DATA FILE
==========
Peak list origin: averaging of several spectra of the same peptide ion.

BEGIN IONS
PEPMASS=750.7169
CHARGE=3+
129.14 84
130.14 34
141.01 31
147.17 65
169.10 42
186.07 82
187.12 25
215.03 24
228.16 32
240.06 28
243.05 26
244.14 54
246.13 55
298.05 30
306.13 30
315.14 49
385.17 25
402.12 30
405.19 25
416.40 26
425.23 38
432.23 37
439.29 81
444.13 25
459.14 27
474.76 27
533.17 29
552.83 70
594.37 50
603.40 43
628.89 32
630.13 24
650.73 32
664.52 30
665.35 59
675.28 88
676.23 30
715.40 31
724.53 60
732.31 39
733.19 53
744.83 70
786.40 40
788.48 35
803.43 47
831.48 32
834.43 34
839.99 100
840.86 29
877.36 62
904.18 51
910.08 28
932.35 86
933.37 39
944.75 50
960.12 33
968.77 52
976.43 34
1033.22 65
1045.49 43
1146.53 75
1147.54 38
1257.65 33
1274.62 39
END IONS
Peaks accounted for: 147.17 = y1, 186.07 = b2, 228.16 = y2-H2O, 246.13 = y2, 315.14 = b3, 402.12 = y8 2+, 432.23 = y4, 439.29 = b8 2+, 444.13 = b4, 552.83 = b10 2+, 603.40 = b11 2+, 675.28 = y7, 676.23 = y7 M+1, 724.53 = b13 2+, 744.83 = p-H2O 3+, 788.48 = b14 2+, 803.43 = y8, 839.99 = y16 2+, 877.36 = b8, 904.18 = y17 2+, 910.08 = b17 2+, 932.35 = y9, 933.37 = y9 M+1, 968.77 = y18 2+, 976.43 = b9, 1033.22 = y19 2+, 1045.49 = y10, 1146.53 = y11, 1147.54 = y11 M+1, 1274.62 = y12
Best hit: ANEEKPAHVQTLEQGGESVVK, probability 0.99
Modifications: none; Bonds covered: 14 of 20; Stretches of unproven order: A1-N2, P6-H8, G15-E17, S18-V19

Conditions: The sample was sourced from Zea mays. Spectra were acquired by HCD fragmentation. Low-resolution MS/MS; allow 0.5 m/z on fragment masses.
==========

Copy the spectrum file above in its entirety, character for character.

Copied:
Peak list origin: averaging of several spectra of the same peptide ion.

BEGIN IONS
PEPMASS=750.7169
CHARGE=3+
129.14 84
130.14 34
141.01 31
147.17 65
169.10 42
186.07 82
187.12 25
215.03 24
228.16 32
240.06 28
243.05 26
244.14 54
246.13 55
298.05 30
306.13 30
315.14 49
385.17 25
402.12 30
405.19 25
416.40 26
425.23 38
432.23 37
439.29 81
444.13 25
459.14 27
474.76 27
533.17 29
552.83 70
594.37 50
603.40 43
628.89 32
630.13 24
650.73 32
664.52 30
665.35 59
675.28 88
676.23 30
715.40 31
724.53 60
732.31 39
733.19 53
744.83 70
786.40 40
788.48 35
803.43 47
831.48 32
834.43 34
839.99 100
840.86 29
877.36 62
904.18 51
910.08 28
932.35 86
933.37 39
944.75 50
960.12 33
968.77 52
976.43 34
1033.22 65
1045.49 43
1146.53 75
1147.54 38
1257.65 33
1274.62 39
END IONS
Peaks accounted for: 147.17 = y1, 186.07 = b2, 228.16 = y2-H2O, 246.13 = y2, 315.14 = b3, 402.12 = y8 2+, 432.23 = y4, 439.29 = b8 2+, 444.13 = b4, 552.83 = b10 2+, 603.40 = b11 2+, 675.28 = y7, 676.23 = y7 M+1, 724.53 = b13 2+, 744.83 = p-H2O 3+, 788.48 = b14 2+, 803.43 = y8, 839.99 = y16 2+, 877.36 = b8, 904.18 = y17 2+, 910.08 = b17 2+, 932.35 = y9, 933.37 = y9 M+1, 968.77 = y18 2+, 976.43 = b9, 1033.22 = y19 2+, 1045.49 = y10, 1146.53 = y11, 1147.54 = y11 M+1, 1274.62 = y12
Best hit: ANEEKPAHVQTLEQGGESVVK, probability 0.99
Modifications: none; Bonds covered: 14 of 20; Stretches of unproven order: A1-N2, P6-H8, G15-E17, S18-V19

Conditions: The sample was sourced from Zea mays. Spectra were acquired by HCD fragmentation. Low-resolution MS/MS; allow 0.5 m/z on fragment masses.